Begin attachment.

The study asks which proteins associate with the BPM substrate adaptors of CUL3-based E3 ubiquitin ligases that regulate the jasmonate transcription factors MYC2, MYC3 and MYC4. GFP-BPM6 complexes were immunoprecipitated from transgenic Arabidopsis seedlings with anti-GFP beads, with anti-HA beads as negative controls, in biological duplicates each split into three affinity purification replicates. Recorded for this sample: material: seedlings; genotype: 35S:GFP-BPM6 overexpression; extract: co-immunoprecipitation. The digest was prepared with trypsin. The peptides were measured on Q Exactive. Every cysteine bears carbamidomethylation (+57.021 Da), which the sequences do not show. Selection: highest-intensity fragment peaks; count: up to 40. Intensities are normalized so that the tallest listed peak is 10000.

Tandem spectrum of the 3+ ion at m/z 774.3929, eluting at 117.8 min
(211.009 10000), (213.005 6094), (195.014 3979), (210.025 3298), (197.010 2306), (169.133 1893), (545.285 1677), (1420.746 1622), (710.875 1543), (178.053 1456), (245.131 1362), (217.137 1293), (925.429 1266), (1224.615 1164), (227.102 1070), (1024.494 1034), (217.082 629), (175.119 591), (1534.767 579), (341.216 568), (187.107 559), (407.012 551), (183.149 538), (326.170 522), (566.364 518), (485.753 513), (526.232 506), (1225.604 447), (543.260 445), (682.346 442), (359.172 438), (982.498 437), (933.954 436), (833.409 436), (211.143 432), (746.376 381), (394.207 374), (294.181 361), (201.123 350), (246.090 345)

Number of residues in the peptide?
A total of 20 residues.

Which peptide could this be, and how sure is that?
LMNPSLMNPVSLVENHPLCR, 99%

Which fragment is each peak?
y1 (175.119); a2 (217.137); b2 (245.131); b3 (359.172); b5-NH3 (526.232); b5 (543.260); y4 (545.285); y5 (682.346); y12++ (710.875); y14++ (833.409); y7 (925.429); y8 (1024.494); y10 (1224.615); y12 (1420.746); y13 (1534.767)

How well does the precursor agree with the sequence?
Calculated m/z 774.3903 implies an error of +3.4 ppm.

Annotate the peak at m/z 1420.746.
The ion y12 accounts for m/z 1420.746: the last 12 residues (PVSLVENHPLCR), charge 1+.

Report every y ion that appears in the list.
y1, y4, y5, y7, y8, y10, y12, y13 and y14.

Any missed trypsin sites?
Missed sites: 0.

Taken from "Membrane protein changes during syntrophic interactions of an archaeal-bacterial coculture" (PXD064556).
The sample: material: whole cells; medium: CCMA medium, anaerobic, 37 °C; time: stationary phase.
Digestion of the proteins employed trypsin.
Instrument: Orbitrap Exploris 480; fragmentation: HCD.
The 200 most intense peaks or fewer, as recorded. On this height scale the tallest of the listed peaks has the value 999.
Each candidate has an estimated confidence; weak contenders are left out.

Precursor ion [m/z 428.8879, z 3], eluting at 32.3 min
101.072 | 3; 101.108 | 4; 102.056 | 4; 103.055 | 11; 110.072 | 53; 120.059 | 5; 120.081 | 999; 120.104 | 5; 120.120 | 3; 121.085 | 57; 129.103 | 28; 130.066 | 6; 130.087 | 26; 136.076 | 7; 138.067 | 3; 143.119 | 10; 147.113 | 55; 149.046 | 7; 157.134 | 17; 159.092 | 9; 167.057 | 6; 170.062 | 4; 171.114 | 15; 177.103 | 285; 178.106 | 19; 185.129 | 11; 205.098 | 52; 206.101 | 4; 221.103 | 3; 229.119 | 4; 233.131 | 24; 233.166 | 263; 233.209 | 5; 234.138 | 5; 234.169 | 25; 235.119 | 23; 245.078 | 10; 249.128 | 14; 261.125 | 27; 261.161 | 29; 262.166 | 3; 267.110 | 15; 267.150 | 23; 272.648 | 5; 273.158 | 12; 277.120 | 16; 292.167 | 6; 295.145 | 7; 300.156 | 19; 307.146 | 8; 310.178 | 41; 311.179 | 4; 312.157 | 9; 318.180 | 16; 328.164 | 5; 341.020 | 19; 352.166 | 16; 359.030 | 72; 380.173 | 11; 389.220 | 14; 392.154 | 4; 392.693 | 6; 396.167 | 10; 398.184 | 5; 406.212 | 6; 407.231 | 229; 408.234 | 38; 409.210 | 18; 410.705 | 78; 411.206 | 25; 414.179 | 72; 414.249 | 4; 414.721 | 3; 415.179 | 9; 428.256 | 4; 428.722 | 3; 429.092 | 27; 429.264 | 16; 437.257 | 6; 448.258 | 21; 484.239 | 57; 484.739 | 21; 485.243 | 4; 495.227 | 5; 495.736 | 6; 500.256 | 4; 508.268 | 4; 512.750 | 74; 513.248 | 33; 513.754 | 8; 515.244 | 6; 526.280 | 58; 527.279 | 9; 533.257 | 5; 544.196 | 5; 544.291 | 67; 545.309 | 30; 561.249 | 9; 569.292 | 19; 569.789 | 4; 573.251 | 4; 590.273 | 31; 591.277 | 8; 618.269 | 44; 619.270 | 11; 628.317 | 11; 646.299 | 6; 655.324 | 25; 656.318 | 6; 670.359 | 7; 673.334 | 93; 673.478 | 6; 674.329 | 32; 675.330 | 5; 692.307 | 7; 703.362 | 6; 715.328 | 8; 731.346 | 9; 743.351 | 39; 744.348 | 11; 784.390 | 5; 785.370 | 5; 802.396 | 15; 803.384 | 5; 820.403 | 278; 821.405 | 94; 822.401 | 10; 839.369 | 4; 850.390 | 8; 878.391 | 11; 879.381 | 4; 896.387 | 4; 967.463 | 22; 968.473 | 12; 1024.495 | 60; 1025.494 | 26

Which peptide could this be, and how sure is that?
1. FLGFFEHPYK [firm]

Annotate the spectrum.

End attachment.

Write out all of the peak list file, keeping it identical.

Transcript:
The study asks which proteins associate with the BPM substrate adaptors of CUL3-based E3 ubiquitin ligases that regulate the jasmonate transcription factors MYC2, MYC3 and MYC4. GFP-BPM6 complexes were immunoprecipitated from transgenic Arabidopsis seedlings with anti-GFP beads, with anti-HA beads as negative controls, in biological duplicates each split into three affinity purification replicates. Recorded for this sample: material: seedlings; genotype: 35S:GFP-BPM6 overexpression; extract: co-immunoprecipitation. The digest was prepared with trypsin. The peptides were measured on Q Exactive. Every cysteine bears carbamidomethylation (+57.021 Da), which the sequences do not show. Selection: highest-intensity fragment peaks; count: up to 40. Intensities are normalized so that the tallest listed peak is 10000.

Tandem spectrum of the 3+ ion at m/z 774.3929, eluting at 117.8 min
(211.009 10000), (213.005 6094), (195.014 3979), (210.025 3298), (197.010 2306), (169.133 1893), (545.285 1677), (1420.746 1622), (710.875 1543), (178.053 1456), (245.131 1362), (217.137 1293), (925.429 1266), (1224.615 1164), (227.102 1070), (1024.494 1034), (217.082 629), (175.119 591), (1534.767 579), (341.216 568), (187.107 559), (407.012 551), (183.149 538), (326.170 522), (566.364 518), (485.753 513), (526.232 506), (1225.604 447), (543.260 445), (682.346 442), (359.172 438), (982.498 437), (933.954 436), (833.409 436), (211.143 432), (746.376 381), (394.207 374), (294.181 361), (201.123 350), (246.090 345)

Number of residues in the peptide?
A total of 20 residues.

Which peptide could this be, and how sure is that?
LMNPSLMNPVSLVENHPLCR, 99%

Which fragment is each peak?
y1 (175.119); a2 (217.137); b2 (245.131); b3 (359.172); b5-NH3 (526.232); b5 (543.260); y4 (545.285); y5 (682.346); y12++ (710.875); y14++ (833.409); y7 (925.429); y8 (1024.494); y10 (1224.615); y12 (1420.746); y13 (1534.767)

How well does the precursor agree with the sequence?
Calculated m/z 774.3903 implies an error of +3.4 ppm.

Annotate the peak at m/z 1420.746.
The ion y12 accounts for m/z 1420.746: the last 12 residues (PVSLVENHPLCR), charge 1+.

Report every y ion that appears in the list.
y1, y4, y5, y7, y8, y10, y12, y13 and y14.

Any missed trypsin sites?
Missed sites: 0.

Taken from "Membrane protein changes during syntrophic interactions of an archaeal-bacterial coculture" (PXD064556).
The sample: material: whole cells; medium: CCMA medium, anaerobic, 37 °C; time: stationary phase.
Digestion of the proteins employed trypsin.
Instrument: Orbitrap Exploris 480; fragmentation: HCD.
The 200 most intense peaks or fewer, as recorded. On this height scale the tallest of the listed peaks has the value 999.
Each candidate has an estimated confidence; weak contenders are left out.

Precursor ion [m/z 428.8879, z 3], eluting at 32.3 min
101.072 | 3; 101.108 | 4; 102.056 | 4; 103.055 | 11; 110.072 | 53; 120.059 | 5; 120.081 | 999; 120.104 | 5; 120.120 | 3; 121.085 | 57; 129.103 | 28; 130.066 | 6; 130.087 | 26; 136.076 | 7; 138.067 | 3; 143.119 | 10; 147.113 | 55; 149.046 | 7; 157.134 | 17; 159.092 | 9; 167.057 | 6; 170.062 | 4; 171.114 | 15; 177.103 | 285; 178.106 | 19; 185.129 | 11; 205.098 | 52; 206.101 | 4; 221.103 | 3; 229.119 | 4; 233.131 | 24; 233.166 | 263; 233.209 | 5; 234.138 | 5; 234.169 | 25; 235.119 | 23; 245.078 | 10; 249.128 | 14; 261.125 | 27; 261.161 | 29; 262.166 | 3; 267.110 | 15; 267.150 | 23; 272.648 | 5; 273.158 | 12; 277.120 | 16; 292.167 | 6; 295.145 | 7; 300.156 | 19; 307.146 | 8; 310.178 | 41; 311.179 | 4; 312.157 | 9; 318.180 | 16; 328.164 | 5; 341.020 | 19; 352.166 | 16; 359.030 | 72; 380.173 | 11; 389.220 | 14; 392.154 | 4; 392.693 | 6; 396.167 | 10; 398.184 | 5; 406.212 | 6; 407.231 | 229; 408.234 | 38; 409.210 | 18; 410.705 | 78; 411.206 | 25; 414.179 | 72; 414.249 | 4; 414.721 | 3; 415.179 | 9; 428.256 | 4; 428.722 | 3; 429.092 | 27; 429.264 | 16; 437.257 | 6; 448.258 | 21; 484.239 | 57; 484.739 | 21; 485.243 | 4; 495.227 | 5; 495.736 | 6; 500.256 | 4; 508.268 | 4; 512.750 | 74; 513.248 | 33; 513.754 | 8; 515.244 | 6; 526.280 | 58; 527.279 | 9; 533.257 | 5; 544.196 | 5; 544.291 | 67; 545.309 | 30; 561.249 | 9; 569.292 | 19; 569.789 | 4; 573.251 | 4; 590.273 | 31; 591.277 | 8; 618.269 | 44; 619.270 | 11; 628.317 | 11; 646.299 | 6; 655.324 | 25; 656.318 | 6; 670.359 | 7; 673.334 | 93; 673.478 | 6; 674.329 | 32; 675.330 | 5; 692.307 | 7; 703.362 | 6; 715.328 | 8; 731.346 | 9; 743.351 | 39; 744.348 | 11; 784.390 | 5; 785.370 | 5; 802.396 | 15; 803.384 | 5; 820.403 | 278; 821.405 | 94; 822.401 | 10; 839.369 | 4; 850.390 | 8; 878.391 | 11; 879.381 | 4; 896.387 | 4; 967.463 | 22; 968.473 | 12; 1024.495 | 60; 1025.494 | 26

Which peptide could this be, and how sure is that?
1. FLGFFEHPYK [firm]

Annotate the spectrum.